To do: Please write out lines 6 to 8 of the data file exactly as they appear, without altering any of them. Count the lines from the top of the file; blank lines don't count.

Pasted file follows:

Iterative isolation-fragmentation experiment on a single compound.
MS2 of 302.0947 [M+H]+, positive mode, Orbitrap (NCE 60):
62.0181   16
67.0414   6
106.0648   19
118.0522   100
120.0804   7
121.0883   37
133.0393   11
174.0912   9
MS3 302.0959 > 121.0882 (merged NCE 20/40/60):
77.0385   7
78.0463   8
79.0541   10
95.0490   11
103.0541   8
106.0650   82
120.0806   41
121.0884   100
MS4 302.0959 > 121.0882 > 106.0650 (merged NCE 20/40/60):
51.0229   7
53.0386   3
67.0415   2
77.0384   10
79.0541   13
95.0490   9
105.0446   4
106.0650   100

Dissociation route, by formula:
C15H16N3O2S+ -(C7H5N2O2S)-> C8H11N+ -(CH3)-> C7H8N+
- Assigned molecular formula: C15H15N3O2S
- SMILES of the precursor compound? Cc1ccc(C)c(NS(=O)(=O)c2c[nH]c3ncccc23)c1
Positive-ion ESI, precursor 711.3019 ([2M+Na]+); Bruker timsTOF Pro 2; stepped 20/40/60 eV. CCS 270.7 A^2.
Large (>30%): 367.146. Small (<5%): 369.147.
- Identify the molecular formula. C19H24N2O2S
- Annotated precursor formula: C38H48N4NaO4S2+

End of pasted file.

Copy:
118.0522   100
120.0804   7
121.0883   37